Children are not little adults; they have different ailments, different health beliefs and they respond differently both to their illnesses and to their treatments.
They tend not to make up symptoms though events in their lives can affect their physical health more than we adults like to admit sometimes.
In the main, there is a pattern to their presentations and a good history and examination obviates any need for invasive blood tests or other expensive, and sometimes frightening, investigations. It is obvious when they are feeling better as they bounce back and start feeding or playing again.
Their health is important because hopefully they are at the start of a long, useful, enjoyable life and my job is to keep them on that track. And last, but certainly not least, they come with parents attached, the vast majority of whom would lay down their lives for their own offspring and therefore exhibit a huge range of raw emotions including fear, anger, hope, grief, relief, frustration, concern, suspicion, trust, upset, control and lack of control.
There is no magic to caring for children. Whatever their age, if you show respect and listen, they will speak. And the rest is usually fairly straightforward…
Take a look at the poem and picture below. I use it in teaching sessions to remind junior doctors that the child is part of a family and that we should never lose sight of the importance of our work.
Perforated into a certainty of symptoms, coughs, the only pink her eyelids, she’s gazing at the light, hitched upright in a chair to ease the beak-pecked bird-lungs. Her hand’s all heat, violet, relieved of the difficulty of fingers.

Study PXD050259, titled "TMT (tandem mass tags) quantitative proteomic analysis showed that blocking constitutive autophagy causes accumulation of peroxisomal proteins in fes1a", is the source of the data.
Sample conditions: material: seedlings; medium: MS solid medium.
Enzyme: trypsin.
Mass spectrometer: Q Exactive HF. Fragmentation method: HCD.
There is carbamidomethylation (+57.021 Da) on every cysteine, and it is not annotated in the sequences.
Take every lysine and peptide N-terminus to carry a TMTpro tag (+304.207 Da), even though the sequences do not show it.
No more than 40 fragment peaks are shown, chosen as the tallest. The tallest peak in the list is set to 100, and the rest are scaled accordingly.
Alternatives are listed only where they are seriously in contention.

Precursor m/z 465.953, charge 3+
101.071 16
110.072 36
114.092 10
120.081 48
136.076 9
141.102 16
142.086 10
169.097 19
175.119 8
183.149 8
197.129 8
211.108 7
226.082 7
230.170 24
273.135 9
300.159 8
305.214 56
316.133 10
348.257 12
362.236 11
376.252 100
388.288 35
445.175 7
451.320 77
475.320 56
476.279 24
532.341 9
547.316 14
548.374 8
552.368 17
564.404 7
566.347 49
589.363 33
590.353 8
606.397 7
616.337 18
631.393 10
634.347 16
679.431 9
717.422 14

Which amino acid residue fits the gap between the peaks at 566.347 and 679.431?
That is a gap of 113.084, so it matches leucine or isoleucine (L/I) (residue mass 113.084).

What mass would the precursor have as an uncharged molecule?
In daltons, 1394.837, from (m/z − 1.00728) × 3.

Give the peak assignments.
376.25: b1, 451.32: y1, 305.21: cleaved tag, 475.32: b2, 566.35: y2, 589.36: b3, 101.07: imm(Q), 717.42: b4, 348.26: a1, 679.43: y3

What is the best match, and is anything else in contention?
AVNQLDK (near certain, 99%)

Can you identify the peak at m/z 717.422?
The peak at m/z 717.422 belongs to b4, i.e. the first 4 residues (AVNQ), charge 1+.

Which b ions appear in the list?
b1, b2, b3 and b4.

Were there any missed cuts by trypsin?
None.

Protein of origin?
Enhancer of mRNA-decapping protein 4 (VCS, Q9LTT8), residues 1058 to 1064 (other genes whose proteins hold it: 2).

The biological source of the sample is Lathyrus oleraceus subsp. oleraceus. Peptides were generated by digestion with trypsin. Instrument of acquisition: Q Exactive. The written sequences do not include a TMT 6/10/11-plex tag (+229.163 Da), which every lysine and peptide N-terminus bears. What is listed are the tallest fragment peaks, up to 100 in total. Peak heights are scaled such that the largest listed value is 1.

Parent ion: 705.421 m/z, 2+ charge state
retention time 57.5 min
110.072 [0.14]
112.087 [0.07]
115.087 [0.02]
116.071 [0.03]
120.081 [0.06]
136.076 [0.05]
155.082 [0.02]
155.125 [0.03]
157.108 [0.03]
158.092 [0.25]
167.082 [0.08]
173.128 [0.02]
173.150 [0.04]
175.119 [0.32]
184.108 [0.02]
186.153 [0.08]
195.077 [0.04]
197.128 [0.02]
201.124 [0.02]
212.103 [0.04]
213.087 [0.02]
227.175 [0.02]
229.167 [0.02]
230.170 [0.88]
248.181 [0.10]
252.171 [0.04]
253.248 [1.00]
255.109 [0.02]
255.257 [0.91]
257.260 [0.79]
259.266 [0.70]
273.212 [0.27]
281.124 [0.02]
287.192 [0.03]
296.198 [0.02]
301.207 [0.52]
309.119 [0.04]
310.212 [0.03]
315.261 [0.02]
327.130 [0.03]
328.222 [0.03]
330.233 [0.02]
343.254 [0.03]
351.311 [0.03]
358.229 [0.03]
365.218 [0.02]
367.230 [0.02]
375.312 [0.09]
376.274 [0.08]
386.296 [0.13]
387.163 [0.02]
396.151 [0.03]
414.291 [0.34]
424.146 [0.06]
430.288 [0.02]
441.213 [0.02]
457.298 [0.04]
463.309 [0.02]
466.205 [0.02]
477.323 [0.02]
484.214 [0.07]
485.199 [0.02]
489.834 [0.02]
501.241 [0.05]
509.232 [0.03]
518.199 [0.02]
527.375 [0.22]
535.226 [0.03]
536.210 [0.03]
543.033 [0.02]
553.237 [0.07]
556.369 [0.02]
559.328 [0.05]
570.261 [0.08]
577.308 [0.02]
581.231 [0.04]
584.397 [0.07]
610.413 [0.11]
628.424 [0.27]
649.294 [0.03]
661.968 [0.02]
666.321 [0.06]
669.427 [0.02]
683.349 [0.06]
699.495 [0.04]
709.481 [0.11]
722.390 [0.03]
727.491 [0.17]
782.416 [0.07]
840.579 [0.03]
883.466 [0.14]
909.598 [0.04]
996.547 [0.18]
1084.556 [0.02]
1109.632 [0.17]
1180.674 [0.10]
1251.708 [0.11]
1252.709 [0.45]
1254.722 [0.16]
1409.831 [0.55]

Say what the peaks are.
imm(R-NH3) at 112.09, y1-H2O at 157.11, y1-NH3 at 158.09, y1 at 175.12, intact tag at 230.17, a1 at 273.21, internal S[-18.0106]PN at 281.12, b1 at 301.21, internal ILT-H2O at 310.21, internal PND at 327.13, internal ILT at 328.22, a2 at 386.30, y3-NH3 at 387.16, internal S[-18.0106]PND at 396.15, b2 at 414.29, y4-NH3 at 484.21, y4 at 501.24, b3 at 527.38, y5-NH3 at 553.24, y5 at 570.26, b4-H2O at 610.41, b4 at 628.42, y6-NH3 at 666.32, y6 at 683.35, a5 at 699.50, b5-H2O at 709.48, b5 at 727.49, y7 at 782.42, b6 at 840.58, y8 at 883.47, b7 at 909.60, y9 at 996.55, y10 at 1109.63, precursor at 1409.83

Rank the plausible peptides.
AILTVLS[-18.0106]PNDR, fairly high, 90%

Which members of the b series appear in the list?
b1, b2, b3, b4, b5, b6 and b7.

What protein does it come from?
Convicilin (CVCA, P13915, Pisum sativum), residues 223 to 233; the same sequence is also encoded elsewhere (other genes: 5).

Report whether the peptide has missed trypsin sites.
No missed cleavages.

The mother’s shucked from her spine by grief,
a doll flopped down in the execution of prayer, under its fall of black – perhaps
comforted there, or scrabbling to recover composure. The white is harried into life behind, a migraine of much-too-bright from the starched comber of the pillow
thicker than her skull, with its face turned to a window we can never see, out
of frame: visitors with nothing to say.
The kept air’s hardly stirred, despite the curtain
drifting into shot. It is all blame composed in blocks. It is sorrow
in splurge and clots. My Sophie, my sister! we can hear it scream. Almost.
The sternness grating on despair. With bated breath, through the desperate
ghostings of the palette-knife like poor reception in a poky room
I wait for her to move, unfix from sweat and hair-loss, serene
as in Oslo in ’eighty-two, when I fell for her in the hushed museum.
This is true. I was like that then:
I could look at a painting and feel shaped by it, grain upon grain, a dune in its seawind. I had nothing hard in me, or knotted, yet.
Now it’s nearer to the juddery blur of a home movie watched after years, reckless with wear and tramlines: the stuck-out tongue, the cheeky grin, her handstands on the lawn in the sun.
Picture by Edvard Munch, The Sick Child 1907
Poem by Adam Thorpe